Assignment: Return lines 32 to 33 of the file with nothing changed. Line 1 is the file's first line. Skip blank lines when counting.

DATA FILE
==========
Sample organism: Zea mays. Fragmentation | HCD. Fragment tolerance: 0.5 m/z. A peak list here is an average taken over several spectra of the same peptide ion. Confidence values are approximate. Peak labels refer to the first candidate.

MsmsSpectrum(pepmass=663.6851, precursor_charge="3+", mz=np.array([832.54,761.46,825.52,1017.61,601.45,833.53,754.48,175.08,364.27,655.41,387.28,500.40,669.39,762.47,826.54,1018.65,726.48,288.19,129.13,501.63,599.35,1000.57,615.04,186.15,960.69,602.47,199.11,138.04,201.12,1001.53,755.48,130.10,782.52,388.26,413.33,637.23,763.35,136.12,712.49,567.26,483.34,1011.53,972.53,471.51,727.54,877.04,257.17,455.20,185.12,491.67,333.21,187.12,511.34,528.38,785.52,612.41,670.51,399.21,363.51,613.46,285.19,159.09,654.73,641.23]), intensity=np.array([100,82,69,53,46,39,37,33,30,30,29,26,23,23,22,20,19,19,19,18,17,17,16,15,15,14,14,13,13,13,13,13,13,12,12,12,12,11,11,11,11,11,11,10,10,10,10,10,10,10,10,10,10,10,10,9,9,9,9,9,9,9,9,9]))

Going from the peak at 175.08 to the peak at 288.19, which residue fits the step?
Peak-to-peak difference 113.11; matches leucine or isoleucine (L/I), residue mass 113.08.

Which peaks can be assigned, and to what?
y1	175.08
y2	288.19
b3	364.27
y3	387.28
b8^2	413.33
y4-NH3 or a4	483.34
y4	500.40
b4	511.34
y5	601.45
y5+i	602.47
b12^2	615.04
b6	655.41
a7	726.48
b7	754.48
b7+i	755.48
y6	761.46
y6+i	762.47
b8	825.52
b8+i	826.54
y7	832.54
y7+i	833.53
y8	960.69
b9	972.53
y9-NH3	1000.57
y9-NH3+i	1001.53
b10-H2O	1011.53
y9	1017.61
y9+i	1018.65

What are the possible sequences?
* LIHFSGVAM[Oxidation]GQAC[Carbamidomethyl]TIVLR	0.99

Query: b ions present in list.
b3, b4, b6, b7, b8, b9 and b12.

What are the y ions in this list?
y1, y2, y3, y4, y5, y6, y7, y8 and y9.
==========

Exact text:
y9	1017.61
y9+i	1018.65